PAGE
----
discriminated because we are close with china. no matter your relationship with china, taiwan is taiwan. you have to look at taiwan as a -- by itself a vibrant society. we want to unleash the innovation for the world into the future continuously and not to be scared because we have some dispute with our neighbors, and that is not worth it. >> but it seems to me you're saying to the world, correct me if i'm wrong, you're saying to the world, don't be scared by the -- by what china is saying because the chinese will never be able to take over the taiwanese economy. the taiwanese economy is built on this global collaboration, on trust, on openness. they'll find they have taken
over nothing if they come in? >> correct. yes. i do believe so. the war can only create problem on three sides, all three sides, and that is -- we need to prepare the worst but we should hope for the best. >> so you said about the ukraine war, lose, lose, lose. your hope is for win, win, win. >> at least -- at least not lose. yes. if you have the war, then it will be that. if it's peaceful, it's a pound of competition. strategies all three sides and i think that is nobody in the business world want to see a war happen and why do we jump again into another trap. >> thank you for taking so much time. >> thank you very much, fareed. enjoyed talking to you.
next on "gps," hungary's prime minister warned last weekend that europe might become a mixed race world. well, i have news for him. hungary's great strength for many centuries has been the diversity of its population. i've given a history lesson when we come back. nology that's easier to control... that can scale across all your clouds... we got that right? yeah, we got that. it's easier to be an innovator. so you can do more incredible things. [whistling]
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and now for last look. this coming week of the influential cpac conference in dallas alongside donald trump and ted cruz and more than 20 republican members of conference, the conservatives are welcoming a foreign leader, hungry's victor orban. i wonder if he is going to give a victory speech of when he was worried about hungry becoming a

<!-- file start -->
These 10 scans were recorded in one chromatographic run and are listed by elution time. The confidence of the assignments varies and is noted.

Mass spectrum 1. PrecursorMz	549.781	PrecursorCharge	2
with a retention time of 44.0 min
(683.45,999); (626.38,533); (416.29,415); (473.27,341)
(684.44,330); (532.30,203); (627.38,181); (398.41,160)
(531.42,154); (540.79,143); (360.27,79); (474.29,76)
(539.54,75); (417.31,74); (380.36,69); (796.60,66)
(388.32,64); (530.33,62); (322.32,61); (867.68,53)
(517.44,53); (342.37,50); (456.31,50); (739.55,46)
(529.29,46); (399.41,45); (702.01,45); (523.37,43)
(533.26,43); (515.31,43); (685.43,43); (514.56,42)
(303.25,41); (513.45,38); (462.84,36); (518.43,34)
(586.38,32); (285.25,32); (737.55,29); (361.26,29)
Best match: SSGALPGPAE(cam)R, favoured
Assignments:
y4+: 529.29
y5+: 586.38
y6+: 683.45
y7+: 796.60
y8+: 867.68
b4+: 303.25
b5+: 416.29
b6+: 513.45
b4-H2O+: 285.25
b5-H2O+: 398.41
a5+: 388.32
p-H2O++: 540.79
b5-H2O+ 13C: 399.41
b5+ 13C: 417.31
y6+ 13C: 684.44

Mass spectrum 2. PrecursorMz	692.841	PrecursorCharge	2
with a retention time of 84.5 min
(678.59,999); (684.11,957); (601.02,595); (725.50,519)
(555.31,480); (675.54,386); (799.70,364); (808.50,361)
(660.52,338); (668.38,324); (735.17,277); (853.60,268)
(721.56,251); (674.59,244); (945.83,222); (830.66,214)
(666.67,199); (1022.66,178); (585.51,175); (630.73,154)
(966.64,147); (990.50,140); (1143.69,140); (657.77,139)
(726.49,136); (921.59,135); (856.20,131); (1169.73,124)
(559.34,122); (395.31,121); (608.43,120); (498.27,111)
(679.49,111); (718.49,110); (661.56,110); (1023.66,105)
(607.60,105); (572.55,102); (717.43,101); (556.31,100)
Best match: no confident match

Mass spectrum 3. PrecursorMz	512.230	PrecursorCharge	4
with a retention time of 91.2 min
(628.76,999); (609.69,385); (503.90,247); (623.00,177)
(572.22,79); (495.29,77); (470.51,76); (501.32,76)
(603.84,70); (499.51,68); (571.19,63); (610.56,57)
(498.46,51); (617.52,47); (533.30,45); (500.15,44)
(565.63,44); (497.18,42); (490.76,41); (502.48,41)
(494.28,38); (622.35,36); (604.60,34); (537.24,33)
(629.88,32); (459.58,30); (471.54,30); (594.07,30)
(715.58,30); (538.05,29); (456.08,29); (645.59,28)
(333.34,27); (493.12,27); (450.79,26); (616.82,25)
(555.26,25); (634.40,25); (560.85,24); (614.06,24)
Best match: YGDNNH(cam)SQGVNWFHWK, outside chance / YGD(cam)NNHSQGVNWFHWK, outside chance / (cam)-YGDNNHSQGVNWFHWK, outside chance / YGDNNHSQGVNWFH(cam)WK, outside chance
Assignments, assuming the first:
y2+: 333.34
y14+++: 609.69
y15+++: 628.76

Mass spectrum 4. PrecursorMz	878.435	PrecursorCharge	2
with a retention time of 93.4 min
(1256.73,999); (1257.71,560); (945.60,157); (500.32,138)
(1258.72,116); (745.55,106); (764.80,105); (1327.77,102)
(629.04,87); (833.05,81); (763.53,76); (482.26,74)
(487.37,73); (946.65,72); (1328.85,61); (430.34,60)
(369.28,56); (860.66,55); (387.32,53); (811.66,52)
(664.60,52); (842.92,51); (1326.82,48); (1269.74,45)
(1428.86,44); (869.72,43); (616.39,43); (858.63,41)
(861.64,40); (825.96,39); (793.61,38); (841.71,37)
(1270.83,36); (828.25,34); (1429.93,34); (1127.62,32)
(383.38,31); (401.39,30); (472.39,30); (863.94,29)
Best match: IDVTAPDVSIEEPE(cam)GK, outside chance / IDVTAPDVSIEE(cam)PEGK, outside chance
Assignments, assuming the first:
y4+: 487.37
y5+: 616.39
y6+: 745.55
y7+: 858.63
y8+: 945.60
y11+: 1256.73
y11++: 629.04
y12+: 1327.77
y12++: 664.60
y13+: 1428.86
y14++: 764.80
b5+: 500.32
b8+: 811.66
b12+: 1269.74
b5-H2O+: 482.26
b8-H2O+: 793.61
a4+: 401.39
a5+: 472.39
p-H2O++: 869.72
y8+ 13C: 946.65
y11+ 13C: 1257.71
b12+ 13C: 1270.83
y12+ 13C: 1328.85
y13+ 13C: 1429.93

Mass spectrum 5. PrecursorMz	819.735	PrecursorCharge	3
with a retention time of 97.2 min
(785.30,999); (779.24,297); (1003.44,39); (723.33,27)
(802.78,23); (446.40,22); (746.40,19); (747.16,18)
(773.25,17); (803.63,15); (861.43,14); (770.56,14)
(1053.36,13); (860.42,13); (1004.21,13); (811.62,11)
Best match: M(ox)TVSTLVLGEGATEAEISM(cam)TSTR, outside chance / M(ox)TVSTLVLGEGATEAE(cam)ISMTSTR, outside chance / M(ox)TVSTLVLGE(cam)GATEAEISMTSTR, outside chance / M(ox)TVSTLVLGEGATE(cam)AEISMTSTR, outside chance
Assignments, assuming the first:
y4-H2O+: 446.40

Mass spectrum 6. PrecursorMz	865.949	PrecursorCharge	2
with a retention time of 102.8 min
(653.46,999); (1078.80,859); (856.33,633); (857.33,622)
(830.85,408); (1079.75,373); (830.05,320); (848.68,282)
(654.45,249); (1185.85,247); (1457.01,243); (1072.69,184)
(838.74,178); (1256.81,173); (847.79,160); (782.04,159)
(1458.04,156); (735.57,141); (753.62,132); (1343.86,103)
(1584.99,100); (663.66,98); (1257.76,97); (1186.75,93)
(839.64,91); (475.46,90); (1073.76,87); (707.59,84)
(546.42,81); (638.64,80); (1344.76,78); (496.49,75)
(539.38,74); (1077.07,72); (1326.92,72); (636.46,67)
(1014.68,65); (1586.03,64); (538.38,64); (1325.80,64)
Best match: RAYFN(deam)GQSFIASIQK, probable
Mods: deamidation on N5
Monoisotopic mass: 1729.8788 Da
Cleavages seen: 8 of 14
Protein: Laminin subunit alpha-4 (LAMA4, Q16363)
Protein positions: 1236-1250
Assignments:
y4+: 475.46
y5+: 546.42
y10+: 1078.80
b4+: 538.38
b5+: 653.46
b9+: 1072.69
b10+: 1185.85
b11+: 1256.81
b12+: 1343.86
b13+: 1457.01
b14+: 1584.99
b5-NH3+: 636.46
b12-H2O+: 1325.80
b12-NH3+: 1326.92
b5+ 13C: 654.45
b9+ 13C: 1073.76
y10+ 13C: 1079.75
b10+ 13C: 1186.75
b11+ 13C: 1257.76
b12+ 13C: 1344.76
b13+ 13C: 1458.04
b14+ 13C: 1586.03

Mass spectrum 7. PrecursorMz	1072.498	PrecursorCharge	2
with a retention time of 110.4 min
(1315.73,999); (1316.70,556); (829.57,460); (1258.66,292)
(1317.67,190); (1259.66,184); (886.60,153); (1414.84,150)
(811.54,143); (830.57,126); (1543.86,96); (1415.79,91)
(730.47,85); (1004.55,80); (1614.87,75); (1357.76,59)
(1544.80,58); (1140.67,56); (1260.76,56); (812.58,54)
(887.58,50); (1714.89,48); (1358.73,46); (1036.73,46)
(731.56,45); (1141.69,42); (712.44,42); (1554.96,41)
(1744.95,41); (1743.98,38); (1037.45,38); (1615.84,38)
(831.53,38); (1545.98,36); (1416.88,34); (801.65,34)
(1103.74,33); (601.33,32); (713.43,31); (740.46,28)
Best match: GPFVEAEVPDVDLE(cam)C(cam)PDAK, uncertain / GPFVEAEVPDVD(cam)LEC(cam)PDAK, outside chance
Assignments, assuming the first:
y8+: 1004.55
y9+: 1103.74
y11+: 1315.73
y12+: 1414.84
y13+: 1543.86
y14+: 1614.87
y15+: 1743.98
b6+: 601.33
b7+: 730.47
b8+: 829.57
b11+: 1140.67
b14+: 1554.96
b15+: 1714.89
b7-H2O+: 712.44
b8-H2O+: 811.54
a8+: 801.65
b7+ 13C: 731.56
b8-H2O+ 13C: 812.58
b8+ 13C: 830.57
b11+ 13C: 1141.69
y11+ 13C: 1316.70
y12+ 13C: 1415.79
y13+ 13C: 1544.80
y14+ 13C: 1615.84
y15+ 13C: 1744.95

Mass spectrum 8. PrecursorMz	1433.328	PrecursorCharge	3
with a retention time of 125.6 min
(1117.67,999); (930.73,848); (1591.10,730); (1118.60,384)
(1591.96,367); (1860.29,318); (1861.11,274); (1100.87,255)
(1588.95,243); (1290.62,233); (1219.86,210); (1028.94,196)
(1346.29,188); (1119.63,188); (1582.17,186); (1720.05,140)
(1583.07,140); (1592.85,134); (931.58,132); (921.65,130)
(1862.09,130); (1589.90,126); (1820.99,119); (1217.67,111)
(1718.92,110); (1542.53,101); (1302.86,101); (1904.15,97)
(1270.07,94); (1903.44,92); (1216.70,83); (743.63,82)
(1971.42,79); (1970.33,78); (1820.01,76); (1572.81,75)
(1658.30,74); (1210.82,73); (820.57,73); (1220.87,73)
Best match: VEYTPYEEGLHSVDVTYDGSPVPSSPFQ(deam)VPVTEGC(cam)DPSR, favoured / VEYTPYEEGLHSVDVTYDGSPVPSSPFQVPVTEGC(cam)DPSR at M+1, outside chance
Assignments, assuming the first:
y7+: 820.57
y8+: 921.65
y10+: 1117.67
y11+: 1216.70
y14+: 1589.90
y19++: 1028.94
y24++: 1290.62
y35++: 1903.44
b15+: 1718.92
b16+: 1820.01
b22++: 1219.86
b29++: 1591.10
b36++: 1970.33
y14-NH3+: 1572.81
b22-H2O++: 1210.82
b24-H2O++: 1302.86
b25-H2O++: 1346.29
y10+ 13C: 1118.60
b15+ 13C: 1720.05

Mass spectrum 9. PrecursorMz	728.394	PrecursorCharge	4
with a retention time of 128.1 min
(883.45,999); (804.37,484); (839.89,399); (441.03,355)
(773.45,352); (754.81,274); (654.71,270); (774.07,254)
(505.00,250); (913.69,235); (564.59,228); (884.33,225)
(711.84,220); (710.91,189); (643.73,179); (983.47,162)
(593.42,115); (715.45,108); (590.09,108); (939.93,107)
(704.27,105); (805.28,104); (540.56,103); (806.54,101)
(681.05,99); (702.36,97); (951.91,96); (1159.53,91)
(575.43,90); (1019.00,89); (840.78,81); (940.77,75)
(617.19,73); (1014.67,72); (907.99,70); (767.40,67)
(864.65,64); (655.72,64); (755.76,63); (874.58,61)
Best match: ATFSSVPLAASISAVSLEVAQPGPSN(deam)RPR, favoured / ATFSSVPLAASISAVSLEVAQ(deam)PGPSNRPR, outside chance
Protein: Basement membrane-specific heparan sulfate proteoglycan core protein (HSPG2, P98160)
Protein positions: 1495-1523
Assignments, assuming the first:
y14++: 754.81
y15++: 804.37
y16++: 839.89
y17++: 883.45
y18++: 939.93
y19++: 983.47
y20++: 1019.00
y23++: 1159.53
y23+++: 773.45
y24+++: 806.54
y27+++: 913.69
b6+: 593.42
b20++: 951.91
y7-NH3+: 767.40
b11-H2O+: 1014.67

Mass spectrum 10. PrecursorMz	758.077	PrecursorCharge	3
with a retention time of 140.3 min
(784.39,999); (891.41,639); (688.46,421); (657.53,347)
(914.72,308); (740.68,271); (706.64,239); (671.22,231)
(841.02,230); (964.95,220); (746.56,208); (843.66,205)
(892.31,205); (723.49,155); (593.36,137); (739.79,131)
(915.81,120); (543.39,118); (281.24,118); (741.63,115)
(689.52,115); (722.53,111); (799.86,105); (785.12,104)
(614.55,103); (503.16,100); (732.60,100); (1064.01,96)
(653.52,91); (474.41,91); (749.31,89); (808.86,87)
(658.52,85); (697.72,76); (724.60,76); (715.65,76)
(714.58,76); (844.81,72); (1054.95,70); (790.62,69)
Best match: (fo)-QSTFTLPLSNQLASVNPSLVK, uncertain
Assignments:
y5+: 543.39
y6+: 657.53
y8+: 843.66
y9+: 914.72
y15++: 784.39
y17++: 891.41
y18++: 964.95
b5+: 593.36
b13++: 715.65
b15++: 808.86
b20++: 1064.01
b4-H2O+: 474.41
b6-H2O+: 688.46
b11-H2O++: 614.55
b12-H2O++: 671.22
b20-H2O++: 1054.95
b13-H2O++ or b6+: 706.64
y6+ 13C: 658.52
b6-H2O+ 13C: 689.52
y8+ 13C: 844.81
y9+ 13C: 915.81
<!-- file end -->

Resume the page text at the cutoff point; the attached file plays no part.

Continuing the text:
mixed race trend of which he was always willing to mix with one anot another, but we don't want to become people of mixed race. someone needs to give orban a lesson of mixed race. the scholars of modern day hungary migrated from as far as siberia, and with the generations of caucasians and hungarians and slavs the hu hungarian languages were as far away as finnish and slavs, and 75% had the highest prevalence of the form of jewish ancestry found outside of israel, so the
idea that pure hungarian race is a fantasy. and so, remember, hungary was one of the farfetched single race because it had a group of multi lingual school, and when the multi national orders were given to attack troop, they were given in a dozen languages. and budapest was were two of the biggest magnates of the world. but he seems to have a bigger
focus. the speech last weekend singled out a specific group, muslims. he said that islamic civilization is constantly moving to urpeurope, and this i common refrain for him, and he said while he is joining bid to join the eu it would be one snag, the country's 2 million muslims and once again, orban is turning a blind eye to the muslims when he is turning to the mayan dynasty conquered the iberian peninsula, and the mayans went to the vienna empire, and failed to capture it twice. they actually ruled the part of the empire until the 16th century, and today, muslims make up 0.4% of the population of
hungary, and that is some threat. so there is a gruesome rhetoric like orban's in his country, and this is what led in the 1930s to the passage of some of the harshest laws against the jews and copied from the nuremberg laws against hungary, and they had population of 800,000 in that period, and today, there are about 100,000 jews in hungary, and one of orban's own aides resigned in disgust at his effort of race-baiting, and described the speech as a nazr text worthy of joseph gobels, and if there are any honorable conservatives at cpac, they should distance themselves from orban and disstance themselves from his message. that is my program today, and we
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hello, everyone. thank you so much for joining me this sunday. i'm fredricka whitfield and we begin this hour with breaking news and sad news, and one of the greatest nba champions of all time, bill russell passed away. the longtime boston celtic, and five-time mvp passed away peacefully today at the age of 88. his wife janine was by his side. russell is considered not a champion just on the court, but of civil rights.